Omega-3 fatty acids are essential polyunsaturated fatty acids (PUFA). These PUFAs can not be synthesized by the human body but has many health benefits. The health effects have been extensively documented and probably the most known effect of omega-3 PUFAs is to reduce the risk for cardiovascular diseases. There are also indications that omega-3 PUFAs may lower the risk for dementia and mitigate depression.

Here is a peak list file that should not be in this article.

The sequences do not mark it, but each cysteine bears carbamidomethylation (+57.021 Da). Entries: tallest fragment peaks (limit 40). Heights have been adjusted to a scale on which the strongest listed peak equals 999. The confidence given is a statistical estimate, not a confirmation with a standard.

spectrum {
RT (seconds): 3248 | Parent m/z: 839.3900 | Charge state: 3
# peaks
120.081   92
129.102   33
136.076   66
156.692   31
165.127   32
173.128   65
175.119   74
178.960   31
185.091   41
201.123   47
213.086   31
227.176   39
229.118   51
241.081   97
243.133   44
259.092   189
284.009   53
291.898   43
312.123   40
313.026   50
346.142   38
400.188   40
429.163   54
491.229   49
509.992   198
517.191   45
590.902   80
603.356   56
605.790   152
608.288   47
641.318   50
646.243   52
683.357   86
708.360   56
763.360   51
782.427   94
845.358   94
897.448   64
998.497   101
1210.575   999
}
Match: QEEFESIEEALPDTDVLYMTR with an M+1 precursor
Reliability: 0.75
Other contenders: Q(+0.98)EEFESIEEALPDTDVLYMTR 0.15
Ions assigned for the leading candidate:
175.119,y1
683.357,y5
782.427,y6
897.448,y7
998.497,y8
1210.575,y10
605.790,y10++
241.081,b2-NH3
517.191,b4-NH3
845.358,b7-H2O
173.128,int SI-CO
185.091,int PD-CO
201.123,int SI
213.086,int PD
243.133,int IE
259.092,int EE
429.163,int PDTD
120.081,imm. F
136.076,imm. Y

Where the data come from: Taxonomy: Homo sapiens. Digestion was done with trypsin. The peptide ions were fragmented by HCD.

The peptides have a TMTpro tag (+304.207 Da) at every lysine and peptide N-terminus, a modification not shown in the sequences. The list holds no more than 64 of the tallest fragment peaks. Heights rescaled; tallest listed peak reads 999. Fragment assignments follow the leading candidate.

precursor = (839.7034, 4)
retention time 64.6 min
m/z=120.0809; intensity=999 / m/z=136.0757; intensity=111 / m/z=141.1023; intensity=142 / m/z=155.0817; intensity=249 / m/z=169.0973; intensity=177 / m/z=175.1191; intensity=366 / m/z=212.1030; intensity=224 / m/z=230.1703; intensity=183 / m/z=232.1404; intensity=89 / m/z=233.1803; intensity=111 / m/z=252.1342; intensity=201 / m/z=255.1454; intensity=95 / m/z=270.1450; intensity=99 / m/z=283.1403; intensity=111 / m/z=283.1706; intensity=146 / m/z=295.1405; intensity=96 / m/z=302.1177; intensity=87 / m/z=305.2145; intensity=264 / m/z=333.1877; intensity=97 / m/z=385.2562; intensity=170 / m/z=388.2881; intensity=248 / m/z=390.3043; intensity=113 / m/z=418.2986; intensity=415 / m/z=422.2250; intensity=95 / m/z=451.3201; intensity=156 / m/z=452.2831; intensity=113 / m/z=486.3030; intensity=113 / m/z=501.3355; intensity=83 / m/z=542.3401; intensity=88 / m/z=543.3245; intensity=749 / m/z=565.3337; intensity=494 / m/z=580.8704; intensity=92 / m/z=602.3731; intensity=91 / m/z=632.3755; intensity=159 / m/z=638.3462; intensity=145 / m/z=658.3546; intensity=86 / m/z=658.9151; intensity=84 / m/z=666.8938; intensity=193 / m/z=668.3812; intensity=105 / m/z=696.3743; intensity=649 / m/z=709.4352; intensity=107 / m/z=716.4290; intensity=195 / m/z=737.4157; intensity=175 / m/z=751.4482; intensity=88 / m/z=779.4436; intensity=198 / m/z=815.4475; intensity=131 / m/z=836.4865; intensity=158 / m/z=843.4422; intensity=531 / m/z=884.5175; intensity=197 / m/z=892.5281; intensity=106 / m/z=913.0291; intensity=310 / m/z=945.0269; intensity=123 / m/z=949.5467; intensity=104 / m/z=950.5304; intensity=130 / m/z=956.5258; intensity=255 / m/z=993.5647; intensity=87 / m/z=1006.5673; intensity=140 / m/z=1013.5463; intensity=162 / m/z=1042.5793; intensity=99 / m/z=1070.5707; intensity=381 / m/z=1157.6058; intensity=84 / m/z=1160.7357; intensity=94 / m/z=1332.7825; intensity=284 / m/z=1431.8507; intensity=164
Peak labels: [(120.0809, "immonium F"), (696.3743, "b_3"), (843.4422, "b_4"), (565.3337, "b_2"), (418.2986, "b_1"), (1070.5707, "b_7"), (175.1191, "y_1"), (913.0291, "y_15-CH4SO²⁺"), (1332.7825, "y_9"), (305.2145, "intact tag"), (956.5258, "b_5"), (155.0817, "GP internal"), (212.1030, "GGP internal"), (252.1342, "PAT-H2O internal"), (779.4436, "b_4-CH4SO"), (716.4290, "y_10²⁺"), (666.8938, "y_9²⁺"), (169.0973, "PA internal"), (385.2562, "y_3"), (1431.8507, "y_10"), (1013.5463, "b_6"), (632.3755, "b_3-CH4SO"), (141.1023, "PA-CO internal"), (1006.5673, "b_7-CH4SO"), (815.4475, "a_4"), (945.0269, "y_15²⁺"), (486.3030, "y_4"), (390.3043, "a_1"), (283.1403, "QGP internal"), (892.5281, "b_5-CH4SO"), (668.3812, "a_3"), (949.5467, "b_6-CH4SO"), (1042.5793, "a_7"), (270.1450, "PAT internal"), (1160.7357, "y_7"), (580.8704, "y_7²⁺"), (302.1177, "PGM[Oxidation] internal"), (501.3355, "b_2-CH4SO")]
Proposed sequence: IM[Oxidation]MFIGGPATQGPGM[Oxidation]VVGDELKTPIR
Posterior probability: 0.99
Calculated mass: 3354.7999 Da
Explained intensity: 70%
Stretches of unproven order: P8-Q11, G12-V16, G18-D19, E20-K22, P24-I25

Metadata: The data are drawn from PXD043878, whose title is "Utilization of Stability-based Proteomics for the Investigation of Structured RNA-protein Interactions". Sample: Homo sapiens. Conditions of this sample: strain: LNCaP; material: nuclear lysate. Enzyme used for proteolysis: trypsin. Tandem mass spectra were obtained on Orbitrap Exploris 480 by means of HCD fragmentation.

The most important omega-3 PUFAs in the human diet are:
1. Alpha-linolenic acid (ALA)
2. Eicosapentaenoic acid (EPA)
3. Docosahexaenoic acid (DHA)
High concentrations of EPA and DHA are found in fish and shellfish. EPA and DHA in fish oil are easily absorbed by the human body. It is known that these PUFAs have different effects.
For instance, EPA is metabolized to eicosanoids that regulate fundamental physiological processes such as cell division and growth, blood clotting, muscle activity, and the secretion of digestive juices and hormones. Eicosanoids derived from EPA may reduce certain inflammatory processes that can lead to heart attacks and strokes.